Monday, December 7, 2009

Federal Employee Health Benefit Plan - Key to Reform Deal?

The Senate majority leader, Harry Reid, Democrat of Nevada, named 10 senators — five centrists and five liberals — to seek a compromise. Under a leading proposal, the federal Office of Personnel Management would negotiate with insurers to offer one or more national health plans to individuals, families and small businesses. The personnel office has decades of experience arranging health benefits for federal employees, including members of Congress.

Robert Pear and David Herzenhorn, “Push for Deal on Public Health Plan, New York Times, December 6, 2009

The introduction of the Federal Employee Health Benefit Plan as a bargaining chip in the Senate negotiations to pass a reform bill before Christmas sounds logical to me. The Democrats – liberals, centrists, and conservative – might like it because the federal government’s Office of Personnel Management has run it for nearly 50 years; the Republicans might like it because it consists of competing private plans across state lines; and the public might buy it because it would offer similar benefits that Congressmen and Senators enjoy. Only the single-payer enthusiasts would object because private plans and competition are involved.

Ordinarily I don’t repeat past blogs, but here is what I said last September. Please note I said what is good for the Government Goose is good for the Public Gander. This now strikes me as an apt metaphor because if the Democrats don’t pass something that appeals to the public, their domestic Goose may be cooked come November 2010.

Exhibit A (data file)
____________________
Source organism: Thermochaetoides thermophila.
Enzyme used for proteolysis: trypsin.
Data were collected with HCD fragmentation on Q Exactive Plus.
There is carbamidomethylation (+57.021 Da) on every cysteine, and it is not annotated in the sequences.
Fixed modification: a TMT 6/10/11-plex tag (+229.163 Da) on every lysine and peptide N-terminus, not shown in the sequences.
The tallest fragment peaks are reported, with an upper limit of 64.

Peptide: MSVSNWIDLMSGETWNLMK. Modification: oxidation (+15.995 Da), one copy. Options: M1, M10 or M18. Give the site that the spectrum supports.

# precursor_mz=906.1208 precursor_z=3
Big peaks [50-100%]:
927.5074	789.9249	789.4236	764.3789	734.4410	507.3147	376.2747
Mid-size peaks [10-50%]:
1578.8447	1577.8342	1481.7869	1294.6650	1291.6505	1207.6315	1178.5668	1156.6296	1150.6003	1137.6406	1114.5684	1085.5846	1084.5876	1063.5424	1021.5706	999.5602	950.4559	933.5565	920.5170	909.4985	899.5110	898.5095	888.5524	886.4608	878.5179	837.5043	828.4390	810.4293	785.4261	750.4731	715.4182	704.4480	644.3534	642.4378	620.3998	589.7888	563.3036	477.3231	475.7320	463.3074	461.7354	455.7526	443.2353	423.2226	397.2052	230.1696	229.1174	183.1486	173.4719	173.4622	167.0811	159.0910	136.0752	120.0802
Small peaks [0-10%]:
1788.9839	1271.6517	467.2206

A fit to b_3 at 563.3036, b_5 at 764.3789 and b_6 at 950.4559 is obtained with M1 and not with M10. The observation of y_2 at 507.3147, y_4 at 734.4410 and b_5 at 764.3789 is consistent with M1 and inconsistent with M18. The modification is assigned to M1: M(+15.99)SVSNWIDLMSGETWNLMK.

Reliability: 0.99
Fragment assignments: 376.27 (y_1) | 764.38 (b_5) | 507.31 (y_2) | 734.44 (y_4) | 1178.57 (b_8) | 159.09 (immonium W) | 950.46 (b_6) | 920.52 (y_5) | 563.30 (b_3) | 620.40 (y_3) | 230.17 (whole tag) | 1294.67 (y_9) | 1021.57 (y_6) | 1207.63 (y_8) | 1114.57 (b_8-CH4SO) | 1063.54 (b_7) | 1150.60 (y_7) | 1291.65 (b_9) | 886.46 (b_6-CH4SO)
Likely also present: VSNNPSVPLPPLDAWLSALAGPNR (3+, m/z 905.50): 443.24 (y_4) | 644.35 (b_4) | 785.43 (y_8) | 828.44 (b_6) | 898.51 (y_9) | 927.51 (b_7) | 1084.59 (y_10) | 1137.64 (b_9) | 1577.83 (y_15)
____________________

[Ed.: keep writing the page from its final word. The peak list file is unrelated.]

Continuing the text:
Why Not FEHBP? What's Good for the Goose is Good for the Gander

The major sticking point of the health care debate appears to the “public option.” The liberal Democrats can’t live without it, and the Republicans can’t live with it.

My question is: why not open the Federal Employee Health Benefit Plan (FEHBP) to every one, rather than remaining stuck on the public option?

FEHBP has been operating successfully since 1960, covers 9 million people, has lower costs than most private plans, and offers a choice of 283 competing private plans - HSAs with high deductibles, FFS, HMOs, and PPOs.

Furthermore, FEHP cannot exclude people with pre-existent illness, rescind policies of those who become sick, or discriminate on basis of age and sex.

FEHBP is, in essence, a health exchange open to 9 million permanent government employees, government retirees, and, perhaps most importantly from the political point of view, to Congressmen and elected government officials.

It seems to me the public would welcome such an option. After all, what’s good for the goose – their congress persons and their senatora – ought to be good for the gander – the great American public.

The only objection I can think of is that FEHBP is a government program run by efficiently by the private sector. But most of the other elements necessary for compromise – affordability, choice, insurance reforms, portability across state lines - are there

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